Android CameraX Java Example

In the world of Android, I have felt Camera/Camera2 API is one of the complicated implementation to make it work at our convenience.

First it was Camera API, then it was deprecated as Camera2 API came into picture. Whereas there is no much less in difficulty working with the same.

Finally for us, Android Jetpack brought us CameraX API with which the implementation and working with Android Camera can be done easily and very less possible lines of code. CameraX is built on top of the Camera2 API. In this article, we have a simple tutorial of the implementation of CameraX API with JAVA.

As I have browsed through many blogs and tutorials, there are no tutorial of implementing CameraX with Java mainly according to the latest documentation (1.0.0-beta03). That’s the main reason for this article.

Why late, Let’s jump into the code:

Implementing CameraX is a simple 5-step process:
1. Adding Permission in Manifest
2. Adding required Dependencies
3. Adding Camera View and Capture Button in XML
4. Adding Camera M-permission (Realtime permission)
5. Setting up CameraX in Activity

Step 1: Adding Permission in Manifest

First thing to be done is adding the Camera permission to our application manifest

<uses-permission android:name=”android.permission.CAMERA” />

Add Storage permission along with the camera permission as we are saving the captured picture in this example

Step 2: Adding required dependencies in build.gradle (App level)

Right now CameraX is in beta version — 1.0.0-beta03

Step 3: Adding Camera View (PreviewView) and Capture Button in XML

PreviewView ( has been introduced by Android team in CameraX. As previously in Camera/Camera2 we used TextureView or customized TextureView (AutoFitTextureView).

As per documentation, PreviewView have some limitations:
Using PreviewView has some limitations.

When using PreviewView, you can't do any of the following things:

  • Create a SurfaceTexture to set on TextureView and PreviewSurfaceProvider.
  • Retrieve the SurfaceTexture from TextureView and set it on PreviewSurfaceProvider.
  • Get the Surface from SurfaceView and set it on PreviewSurfaceProvider.

If any of these happen, then the Preview will stop streaming frames to the PreviewView.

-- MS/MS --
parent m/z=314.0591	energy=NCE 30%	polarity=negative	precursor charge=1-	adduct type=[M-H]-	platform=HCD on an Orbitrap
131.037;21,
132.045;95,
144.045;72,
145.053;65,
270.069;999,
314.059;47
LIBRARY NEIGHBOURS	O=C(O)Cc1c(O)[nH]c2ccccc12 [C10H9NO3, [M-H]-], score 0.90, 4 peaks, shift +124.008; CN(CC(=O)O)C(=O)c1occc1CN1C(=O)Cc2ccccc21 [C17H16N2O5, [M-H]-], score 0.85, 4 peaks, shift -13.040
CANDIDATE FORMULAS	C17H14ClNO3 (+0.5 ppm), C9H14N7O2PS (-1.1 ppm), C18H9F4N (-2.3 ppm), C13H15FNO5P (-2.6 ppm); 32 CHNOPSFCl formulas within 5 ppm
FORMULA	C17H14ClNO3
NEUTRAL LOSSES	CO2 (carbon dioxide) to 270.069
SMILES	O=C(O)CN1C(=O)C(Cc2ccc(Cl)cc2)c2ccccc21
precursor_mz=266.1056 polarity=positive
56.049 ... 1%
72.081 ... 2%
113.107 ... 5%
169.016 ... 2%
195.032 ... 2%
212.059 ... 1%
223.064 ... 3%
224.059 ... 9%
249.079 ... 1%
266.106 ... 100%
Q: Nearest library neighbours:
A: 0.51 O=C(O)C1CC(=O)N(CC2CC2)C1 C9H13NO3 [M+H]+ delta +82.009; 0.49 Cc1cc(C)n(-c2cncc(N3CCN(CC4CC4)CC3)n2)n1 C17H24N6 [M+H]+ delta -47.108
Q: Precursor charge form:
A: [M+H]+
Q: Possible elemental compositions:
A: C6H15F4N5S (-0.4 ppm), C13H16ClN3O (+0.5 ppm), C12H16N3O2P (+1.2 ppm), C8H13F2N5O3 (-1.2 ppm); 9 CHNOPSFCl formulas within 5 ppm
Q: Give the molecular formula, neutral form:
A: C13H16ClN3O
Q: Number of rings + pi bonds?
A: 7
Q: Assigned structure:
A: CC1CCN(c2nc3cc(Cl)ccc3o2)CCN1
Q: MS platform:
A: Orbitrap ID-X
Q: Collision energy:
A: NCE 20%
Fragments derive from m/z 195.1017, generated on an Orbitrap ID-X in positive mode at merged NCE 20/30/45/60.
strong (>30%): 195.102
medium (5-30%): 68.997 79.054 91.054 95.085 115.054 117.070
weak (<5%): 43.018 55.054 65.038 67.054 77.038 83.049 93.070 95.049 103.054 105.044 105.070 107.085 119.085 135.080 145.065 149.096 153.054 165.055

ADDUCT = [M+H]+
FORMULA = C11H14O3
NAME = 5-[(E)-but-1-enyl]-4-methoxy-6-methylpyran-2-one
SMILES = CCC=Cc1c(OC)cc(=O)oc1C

Step 4: Adding Camera M-permission (Realtime permission)

Below is a method to request Camera and Storage permission, which will be used in onCreate method of the Activity.

Step 5: Setting up CameraX in Activity

As per documentation:
Developers use CameraX to interface with a device’s camera through an abstraction called a use case. The following use cases are currently available:

  • Preview: accepts a surface for displaying a preview, such as a PreviewView.
  • Image analysis: provides CPU-accessible buffers for analysis, such as for machine learning.
  • Image capture: captures and saves a photo.

Use cases can be combined and active concurrently. For example, an app can let the user view the image that the camera sees using a preview use case, have an image analysis use case that determines whether the people in the photo are smiling, and include an image capture use case to take a picture once they are.

In simple words, CameraX currently have three Classes/Use Cases namely Preview, Image Analysis and Image Capture. In these, Preview and Image Capture are mandatory things to be associated whereas Image Analysis is optional.

Creating and Associating the object of these classed/use cases are shown in below code snippet.

So the CameraX Code is as follows.

The deep explanation on each statement used is available in Official Documentation.

Finally, add this code in your onCreate along with the PreviewView and Capture ImageView declaration and initialization:

Final Code:

Image Credit: Google Images

That’s all about the simple tutorial on implementation of CameraX.
If you have any thoughts or questions that you’d like to share, then please do reach out!

Check out this post in my blog:

Here is the Github repository link of the functional app. Check it out: